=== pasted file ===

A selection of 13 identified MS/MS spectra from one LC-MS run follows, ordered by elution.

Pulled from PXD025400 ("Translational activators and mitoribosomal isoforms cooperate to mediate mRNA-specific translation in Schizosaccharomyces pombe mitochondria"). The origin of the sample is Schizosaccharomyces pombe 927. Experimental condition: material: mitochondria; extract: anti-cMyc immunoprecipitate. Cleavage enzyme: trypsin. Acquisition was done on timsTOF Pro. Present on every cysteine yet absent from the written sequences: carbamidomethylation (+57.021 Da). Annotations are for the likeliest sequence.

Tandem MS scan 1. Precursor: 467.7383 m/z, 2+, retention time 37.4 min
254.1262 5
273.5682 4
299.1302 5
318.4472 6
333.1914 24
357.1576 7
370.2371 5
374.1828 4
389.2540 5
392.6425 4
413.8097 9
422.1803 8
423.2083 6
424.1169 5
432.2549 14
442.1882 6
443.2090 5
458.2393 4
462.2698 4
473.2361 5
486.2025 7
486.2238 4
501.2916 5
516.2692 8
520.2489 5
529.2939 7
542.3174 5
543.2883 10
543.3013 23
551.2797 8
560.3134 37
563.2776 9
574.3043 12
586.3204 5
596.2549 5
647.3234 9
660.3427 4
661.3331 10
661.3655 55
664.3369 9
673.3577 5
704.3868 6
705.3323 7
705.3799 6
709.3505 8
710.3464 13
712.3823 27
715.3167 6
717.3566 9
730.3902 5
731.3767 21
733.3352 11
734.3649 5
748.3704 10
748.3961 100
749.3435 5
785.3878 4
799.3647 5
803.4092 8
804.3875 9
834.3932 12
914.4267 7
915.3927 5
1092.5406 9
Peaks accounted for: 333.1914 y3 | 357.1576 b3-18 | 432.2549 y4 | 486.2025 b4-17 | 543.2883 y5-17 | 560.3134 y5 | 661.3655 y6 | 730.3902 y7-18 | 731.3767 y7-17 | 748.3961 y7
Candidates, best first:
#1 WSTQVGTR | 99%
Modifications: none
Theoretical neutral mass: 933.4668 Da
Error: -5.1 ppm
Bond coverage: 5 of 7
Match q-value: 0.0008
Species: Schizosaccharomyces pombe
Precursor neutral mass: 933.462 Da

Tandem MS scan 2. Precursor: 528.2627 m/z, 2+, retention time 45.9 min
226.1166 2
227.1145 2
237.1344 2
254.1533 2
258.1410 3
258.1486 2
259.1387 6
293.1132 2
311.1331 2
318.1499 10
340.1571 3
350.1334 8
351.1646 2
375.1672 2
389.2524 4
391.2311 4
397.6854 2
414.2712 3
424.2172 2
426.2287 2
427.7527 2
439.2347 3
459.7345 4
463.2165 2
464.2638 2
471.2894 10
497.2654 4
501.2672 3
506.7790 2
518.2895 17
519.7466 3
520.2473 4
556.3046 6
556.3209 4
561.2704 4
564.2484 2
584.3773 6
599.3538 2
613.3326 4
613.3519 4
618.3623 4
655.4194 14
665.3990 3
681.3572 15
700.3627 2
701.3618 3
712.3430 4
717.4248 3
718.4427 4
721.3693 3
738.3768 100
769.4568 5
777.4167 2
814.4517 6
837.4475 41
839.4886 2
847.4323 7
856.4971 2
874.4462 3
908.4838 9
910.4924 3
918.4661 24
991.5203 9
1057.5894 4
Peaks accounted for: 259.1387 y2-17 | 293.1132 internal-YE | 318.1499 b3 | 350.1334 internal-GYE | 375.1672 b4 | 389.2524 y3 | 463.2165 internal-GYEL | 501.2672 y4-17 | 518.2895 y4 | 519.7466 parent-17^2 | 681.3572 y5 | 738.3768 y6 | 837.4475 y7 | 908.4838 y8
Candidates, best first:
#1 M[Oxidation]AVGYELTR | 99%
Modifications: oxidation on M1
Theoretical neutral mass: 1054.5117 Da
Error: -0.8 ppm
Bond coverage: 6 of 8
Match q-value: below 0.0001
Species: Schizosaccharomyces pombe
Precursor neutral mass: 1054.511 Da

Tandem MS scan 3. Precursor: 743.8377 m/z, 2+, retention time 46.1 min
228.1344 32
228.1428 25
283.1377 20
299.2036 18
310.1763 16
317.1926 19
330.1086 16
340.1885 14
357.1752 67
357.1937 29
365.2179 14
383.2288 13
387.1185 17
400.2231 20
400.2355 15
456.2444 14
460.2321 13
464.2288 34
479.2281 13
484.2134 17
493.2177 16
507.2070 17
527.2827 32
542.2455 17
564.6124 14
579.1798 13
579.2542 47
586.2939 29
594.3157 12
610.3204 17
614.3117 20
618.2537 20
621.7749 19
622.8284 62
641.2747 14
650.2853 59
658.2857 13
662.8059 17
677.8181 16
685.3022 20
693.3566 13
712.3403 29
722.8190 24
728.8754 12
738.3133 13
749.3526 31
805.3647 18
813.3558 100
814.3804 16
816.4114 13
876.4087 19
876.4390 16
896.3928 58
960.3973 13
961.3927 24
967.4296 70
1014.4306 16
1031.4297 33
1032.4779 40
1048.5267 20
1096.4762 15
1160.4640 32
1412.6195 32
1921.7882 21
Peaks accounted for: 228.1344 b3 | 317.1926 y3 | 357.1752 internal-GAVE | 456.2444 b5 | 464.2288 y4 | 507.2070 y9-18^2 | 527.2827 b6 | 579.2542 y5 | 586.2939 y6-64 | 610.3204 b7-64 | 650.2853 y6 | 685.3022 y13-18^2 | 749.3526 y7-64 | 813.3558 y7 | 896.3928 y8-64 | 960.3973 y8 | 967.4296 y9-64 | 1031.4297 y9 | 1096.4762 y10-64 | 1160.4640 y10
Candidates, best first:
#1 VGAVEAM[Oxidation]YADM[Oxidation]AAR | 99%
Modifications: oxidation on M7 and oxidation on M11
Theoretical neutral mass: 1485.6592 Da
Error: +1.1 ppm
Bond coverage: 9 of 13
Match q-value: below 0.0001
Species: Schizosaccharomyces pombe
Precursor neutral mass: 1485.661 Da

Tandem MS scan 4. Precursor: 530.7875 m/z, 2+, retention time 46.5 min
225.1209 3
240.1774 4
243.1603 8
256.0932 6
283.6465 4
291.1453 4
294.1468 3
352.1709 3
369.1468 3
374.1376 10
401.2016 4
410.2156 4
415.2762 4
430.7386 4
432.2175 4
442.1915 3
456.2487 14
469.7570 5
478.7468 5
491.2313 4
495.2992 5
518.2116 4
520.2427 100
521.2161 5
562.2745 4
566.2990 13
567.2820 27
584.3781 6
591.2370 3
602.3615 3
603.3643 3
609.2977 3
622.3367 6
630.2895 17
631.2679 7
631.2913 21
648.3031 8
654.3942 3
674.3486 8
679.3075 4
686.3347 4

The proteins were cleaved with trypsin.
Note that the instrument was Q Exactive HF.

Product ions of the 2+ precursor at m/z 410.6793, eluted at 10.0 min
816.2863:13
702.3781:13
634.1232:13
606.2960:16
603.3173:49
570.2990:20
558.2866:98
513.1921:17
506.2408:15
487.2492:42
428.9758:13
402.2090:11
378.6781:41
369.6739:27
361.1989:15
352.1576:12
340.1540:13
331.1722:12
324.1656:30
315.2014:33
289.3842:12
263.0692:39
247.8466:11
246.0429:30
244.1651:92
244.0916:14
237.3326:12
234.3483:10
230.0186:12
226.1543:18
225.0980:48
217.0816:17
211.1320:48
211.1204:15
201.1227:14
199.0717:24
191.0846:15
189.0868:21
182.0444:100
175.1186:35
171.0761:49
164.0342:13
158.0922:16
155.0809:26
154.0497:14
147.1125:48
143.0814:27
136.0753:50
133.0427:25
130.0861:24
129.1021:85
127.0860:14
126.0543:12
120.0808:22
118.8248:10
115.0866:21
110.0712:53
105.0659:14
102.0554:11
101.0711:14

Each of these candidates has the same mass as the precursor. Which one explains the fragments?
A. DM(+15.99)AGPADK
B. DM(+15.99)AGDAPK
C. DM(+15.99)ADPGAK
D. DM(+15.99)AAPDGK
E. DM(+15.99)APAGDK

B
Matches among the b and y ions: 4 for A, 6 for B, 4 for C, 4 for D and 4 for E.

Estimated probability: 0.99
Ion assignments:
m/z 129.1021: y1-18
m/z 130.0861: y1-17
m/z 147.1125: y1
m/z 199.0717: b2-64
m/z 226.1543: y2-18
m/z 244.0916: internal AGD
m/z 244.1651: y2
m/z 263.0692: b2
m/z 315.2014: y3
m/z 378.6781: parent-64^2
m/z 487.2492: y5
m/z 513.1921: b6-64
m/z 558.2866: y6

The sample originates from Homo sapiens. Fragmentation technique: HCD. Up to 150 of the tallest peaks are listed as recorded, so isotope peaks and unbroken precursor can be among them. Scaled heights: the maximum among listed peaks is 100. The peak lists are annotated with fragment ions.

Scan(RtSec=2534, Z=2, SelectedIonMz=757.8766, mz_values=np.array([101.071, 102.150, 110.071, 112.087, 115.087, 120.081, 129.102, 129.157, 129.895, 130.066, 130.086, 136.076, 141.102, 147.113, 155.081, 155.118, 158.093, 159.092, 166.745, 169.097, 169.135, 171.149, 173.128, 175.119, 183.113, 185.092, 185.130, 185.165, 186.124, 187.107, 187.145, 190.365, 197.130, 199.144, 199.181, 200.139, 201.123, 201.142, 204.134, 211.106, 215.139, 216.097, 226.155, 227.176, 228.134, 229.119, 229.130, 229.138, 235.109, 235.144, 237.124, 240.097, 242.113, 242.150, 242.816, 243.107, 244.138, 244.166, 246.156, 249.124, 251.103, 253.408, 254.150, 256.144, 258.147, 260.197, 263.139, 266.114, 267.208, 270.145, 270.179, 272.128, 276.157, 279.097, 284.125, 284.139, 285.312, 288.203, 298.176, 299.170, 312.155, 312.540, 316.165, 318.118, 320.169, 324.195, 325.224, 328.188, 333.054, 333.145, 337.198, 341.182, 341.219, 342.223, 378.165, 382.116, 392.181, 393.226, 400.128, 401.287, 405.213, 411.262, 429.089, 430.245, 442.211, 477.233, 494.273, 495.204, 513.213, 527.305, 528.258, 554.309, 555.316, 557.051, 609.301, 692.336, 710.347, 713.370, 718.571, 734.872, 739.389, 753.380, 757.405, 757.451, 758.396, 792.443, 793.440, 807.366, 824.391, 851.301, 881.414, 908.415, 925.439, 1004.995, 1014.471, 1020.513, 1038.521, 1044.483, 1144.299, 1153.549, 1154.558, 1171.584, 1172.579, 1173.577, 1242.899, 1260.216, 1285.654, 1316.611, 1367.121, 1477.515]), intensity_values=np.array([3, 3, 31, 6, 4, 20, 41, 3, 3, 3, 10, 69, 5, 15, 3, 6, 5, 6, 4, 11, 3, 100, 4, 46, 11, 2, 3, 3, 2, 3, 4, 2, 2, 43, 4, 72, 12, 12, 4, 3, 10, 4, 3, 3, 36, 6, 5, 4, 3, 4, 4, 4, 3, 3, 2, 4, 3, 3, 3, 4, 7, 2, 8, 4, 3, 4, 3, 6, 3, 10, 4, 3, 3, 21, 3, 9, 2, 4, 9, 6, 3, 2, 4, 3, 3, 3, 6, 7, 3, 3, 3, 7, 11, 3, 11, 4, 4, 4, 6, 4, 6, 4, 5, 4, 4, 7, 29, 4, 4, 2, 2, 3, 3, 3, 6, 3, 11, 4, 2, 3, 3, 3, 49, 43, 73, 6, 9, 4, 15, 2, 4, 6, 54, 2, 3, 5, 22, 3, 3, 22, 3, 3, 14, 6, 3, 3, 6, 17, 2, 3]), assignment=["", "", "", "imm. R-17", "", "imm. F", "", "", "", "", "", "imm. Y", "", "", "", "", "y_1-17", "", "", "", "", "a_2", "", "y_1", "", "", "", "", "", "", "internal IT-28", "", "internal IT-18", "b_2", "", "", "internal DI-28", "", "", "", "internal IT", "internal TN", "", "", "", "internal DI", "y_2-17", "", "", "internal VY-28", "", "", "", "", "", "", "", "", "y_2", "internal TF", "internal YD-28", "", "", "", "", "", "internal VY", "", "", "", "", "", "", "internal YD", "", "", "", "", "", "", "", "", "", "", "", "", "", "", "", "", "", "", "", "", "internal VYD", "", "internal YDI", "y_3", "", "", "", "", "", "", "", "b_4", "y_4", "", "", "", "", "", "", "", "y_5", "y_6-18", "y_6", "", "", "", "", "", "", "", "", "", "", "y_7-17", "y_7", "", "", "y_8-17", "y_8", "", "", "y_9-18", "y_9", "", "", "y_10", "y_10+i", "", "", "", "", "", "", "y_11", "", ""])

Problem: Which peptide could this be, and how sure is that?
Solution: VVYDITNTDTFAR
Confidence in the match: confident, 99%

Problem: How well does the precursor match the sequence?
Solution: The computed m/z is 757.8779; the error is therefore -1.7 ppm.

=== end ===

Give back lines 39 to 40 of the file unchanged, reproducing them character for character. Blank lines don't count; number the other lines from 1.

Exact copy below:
647.3234 9
660.3427 4